In the days leading up to dedicated, I spent a lot of my time trying to create the perfect review schedule. Unfortunately, this didn’t suit my personality, so I decided to take a more realistic approach. In the end, my dedicated schedule revolved around doing UWorld questions and practice tests, with only about 10% of my time spent on content review.
Why did I do this?
- I believe I struggled on the MCAT because I did way too much content review and not enough questions.
- My school gave me a solid foundation of knowledge before dedicated, and I knew I needed to get through as much practice as possible.
- I am not super-organized. That self-awareness meant I needed to create a realistic schedule for me. It was a lot simpler to have a daily plan of doing three 40-question blocks of UWorld than trying to fit in a specific amount of content.
My “daily grind”:
- Day 1 of dedicated: I reset my UWorld account.
Since I had done UWorld questions during M2, I completely reset my QBank. I went in ready to tackle the questions I had never seen and thought I would breeze through the ones I had seen before. However, it turned out that I genuinely remembered only one or two questions that I had seen before, so all the questions ended up being great practice.
- Days 2-30 of dedicated: I did three 40-question blocks of UWorld every day.
This wasn’t easy. In fact, it was really hard. I was shocked at how challenging it was to sit and focus for so long every day. However, I grew more efficient with each passing day. It is important to note that I chose to do every single block in Timed and Test mode. The real USMLE Step 1 exam wasn’t in Untimed or Tutor mode, so I didn’t believe in practicing in a way that was different from the actual test. I am glad I chose to do this; I suspect that my friends who only practiced in Tutor mode struggled quite a bit on the real exam because it was unsettling to choose answers and move on without seeing the solution immediately after.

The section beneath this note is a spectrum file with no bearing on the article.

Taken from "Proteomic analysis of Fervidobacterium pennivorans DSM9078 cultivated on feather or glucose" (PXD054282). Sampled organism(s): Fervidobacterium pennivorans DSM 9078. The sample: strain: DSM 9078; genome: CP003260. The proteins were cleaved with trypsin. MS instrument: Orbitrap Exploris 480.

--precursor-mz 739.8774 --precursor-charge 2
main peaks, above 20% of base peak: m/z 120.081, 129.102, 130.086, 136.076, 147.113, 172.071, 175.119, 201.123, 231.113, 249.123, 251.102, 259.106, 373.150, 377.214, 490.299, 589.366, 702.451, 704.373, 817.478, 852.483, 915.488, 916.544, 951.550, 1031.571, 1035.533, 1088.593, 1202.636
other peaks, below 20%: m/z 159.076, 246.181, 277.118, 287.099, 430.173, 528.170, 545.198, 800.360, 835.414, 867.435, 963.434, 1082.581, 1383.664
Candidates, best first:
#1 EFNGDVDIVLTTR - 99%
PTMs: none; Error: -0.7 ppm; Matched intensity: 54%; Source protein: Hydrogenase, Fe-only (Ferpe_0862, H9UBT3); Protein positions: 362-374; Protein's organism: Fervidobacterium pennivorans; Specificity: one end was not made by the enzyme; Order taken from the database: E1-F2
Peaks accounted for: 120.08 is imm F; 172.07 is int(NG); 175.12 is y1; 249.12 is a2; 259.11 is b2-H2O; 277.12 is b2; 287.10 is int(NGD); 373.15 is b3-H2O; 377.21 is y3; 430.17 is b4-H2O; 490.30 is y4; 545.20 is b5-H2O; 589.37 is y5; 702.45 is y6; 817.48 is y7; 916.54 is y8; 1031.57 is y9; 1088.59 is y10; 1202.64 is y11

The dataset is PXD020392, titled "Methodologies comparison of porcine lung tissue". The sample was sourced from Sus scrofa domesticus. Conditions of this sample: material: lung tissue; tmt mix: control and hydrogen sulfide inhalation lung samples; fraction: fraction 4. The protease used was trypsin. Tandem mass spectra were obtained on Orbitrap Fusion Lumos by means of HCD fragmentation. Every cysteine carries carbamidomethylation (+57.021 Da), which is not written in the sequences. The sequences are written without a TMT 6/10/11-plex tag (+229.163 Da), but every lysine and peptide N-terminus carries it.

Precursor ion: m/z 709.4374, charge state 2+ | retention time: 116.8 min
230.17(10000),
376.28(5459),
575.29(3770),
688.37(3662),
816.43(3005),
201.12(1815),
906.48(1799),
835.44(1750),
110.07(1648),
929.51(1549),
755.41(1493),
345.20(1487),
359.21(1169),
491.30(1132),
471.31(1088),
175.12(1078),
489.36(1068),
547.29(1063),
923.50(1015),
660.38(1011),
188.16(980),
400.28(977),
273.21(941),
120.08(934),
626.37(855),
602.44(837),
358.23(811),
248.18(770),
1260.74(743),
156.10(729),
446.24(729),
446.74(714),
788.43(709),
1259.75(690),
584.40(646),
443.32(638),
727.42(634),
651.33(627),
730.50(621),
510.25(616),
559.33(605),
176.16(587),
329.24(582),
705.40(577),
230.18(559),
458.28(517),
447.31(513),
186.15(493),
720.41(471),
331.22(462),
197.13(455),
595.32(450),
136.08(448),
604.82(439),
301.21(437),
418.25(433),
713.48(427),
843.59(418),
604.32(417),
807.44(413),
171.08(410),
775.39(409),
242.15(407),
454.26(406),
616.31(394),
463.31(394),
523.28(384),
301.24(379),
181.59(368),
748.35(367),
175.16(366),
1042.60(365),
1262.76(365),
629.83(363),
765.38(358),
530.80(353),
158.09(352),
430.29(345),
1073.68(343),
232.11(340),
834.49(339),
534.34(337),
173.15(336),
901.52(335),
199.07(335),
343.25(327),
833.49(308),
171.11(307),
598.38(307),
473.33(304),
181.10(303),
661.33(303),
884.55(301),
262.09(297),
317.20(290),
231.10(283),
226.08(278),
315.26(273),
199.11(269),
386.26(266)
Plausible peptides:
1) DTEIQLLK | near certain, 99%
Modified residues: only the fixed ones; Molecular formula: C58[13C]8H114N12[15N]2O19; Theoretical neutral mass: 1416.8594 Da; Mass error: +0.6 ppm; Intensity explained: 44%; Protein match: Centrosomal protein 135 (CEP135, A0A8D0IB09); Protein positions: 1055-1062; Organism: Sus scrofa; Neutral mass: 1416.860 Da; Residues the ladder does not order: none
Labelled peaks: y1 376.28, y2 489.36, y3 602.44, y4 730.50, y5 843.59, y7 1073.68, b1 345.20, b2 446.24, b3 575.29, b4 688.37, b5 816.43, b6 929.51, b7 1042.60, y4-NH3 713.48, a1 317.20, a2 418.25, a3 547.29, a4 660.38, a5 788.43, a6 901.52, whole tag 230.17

My strategy for reviewing the question blocks did change a few times, but ultimately, my most effective approach was to ditch Anki and the idea that I needed to see all the questions again. Instead, I decided to do just one really solid review of the questions. After each practice test, using blank white office paper and colorful pens, I sketched out diagrams, wrote down why the explanation made sense, and drew out any images UWorld had. With this strategy, I never again missed questions on concepts I had already reviewed.
- Days 31-47 of dedicated: I did two or three 40-question blocks of UWorld every day.
During the last few weeks of dedicated, I decreased the number of questions I did per day because I wanted to do some content review that I felt was important. For me, this meant getting through all of Pathoma (and doing chapters 1-3 twice), reviewing NBME images, and whiteboarding certain sections of First Aid (mostly biochemistry and immunology). I continued doing random blocks of 40 questions and did my best during this time to be more efficient at reviewing, taking around 90 minutes to get through a block of 40 questions. A few helpful tips I received were to set a timer, start by reviewing my “wrongs,” and commit to being done when time was up. The timer helped me avoid the temptation to go down rabbit holes when reviewing the blocks.
- Day 48 of dedicated: Chill!